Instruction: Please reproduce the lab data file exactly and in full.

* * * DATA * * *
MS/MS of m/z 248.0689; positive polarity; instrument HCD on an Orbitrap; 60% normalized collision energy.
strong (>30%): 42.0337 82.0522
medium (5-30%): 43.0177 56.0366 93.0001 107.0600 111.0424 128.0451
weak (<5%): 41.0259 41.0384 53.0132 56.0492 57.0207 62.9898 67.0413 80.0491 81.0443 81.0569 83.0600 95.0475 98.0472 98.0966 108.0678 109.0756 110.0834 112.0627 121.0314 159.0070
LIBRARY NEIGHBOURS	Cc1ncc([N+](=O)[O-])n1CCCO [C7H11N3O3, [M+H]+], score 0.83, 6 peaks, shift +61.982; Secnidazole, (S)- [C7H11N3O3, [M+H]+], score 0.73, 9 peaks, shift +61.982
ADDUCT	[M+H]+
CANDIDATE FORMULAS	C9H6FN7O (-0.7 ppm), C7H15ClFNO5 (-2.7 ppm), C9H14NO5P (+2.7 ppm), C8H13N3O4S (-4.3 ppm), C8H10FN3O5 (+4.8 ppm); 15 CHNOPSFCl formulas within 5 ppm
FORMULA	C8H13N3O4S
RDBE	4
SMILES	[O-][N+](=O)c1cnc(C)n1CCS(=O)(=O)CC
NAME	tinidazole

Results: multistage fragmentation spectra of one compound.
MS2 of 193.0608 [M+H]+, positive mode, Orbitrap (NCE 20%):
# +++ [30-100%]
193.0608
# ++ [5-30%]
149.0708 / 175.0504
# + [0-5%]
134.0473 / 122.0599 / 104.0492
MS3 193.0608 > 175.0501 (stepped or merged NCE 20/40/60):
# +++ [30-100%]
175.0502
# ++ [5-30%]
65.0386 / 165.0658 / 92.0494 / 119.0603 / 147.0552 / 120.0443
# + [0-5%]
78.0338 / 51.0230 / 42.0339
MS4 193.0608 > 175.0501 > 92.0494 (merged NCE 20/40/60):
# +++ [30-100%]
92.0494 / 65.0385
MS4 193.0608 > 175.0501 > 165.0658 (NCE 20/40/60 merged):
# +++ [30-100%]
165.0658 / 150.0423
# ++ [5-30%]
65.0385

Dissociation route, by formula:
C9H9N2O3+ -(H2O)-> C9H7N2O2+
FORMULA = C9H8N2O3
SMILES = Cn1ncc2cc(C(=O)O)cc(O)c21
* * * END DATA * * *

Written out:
MS/MS of m/z 248.0689; positive polarity; instrument HCD on an Orbitrap; 60% normalized collision energy.
strong (>30%): 42.0337 82.0522
medium (5-30%): 43.0177 56.0366 93.0001 107.0600 111.0424 128.0451
weak (<5%): 41.0259 41.0384 53.0132 56.0492 57.0207 62.9898 67.0413 80.0491 81.0443 81.0569 83.0600 95.0475 98.0472 98.0966 108.0678 109.0756 110.0834 112.0627 121.0314 159.0070
LIBRARY NEIGHBOURS	Cc1ncc([N+](=O)[O-])n1CCCO [C7H11N3O3, [M+H]+], score 0.83, 6 peaks, shift +61.982; Secnidazole, (S)- [C7H11N3O3, [M+H]+], score 0.73, 9 peaks, shift +61.982
ADDUCT	[M+H]+
CANDIDATE FORMULAS	C9H6FN7O (-0.7 ppm), C7H15ClFNO5 (-2.7 ppm), C9H14NO5P (+2.7 ppm), C8H13N3O4S (-4.3 ppm), C8H10FN3O5 (+4.8 ppm); 15 CHNOPSFCl formulas within 5 ppm
FORMULA	C8H13N3O4S
RDBE	4
SMILES	[O-][N+](=O)c1cnc(C)n1CCS(=O)(=O)CC
NAME	tinidazole

Results: multistage fragmentation spectra of one compound.
MS2 of 193.0608 [M+H]+, positive mode, Orbitrap (NCE 20%):
# +++ [30-100%]
193.0608
# ++ [5-30%]
149.0708 / 175.0504
# + [0-5%]
134.0473 / 122.0599 / 104.0492
MS3 193.0608 > 175.0501 (stepped or merged NCE 20/40/60):
# +++ [30-100%]
175.0502
# ++ [5-30%]
65.0386 / 165.0658 / 92.0494 / 119.0603 / 147.0552 / 120.0443
# + [0-5%]
78.0338 / 51.0230 / 42.0339
MS4 193.0608 > 175.0501 > 92.0494 (merged NCE 20/40/60):
# +++ [30-100%]
92.0494 / 65.0385
MS4 193.0608 > 175.0501 > 165.0658 (NCE 20/40/60 merged):
# +++ [30-100%]
165.0658 / 150.0423
# ++ [5-30%]
65.0385

Dissociation route, by formula:
C9H9N2O3+ -(H2O)-> C9H7N2O2+
FORMULA = C9H8N2O3
SMILES = Cn1ncc2cc(C(=O)O)cc(O)c21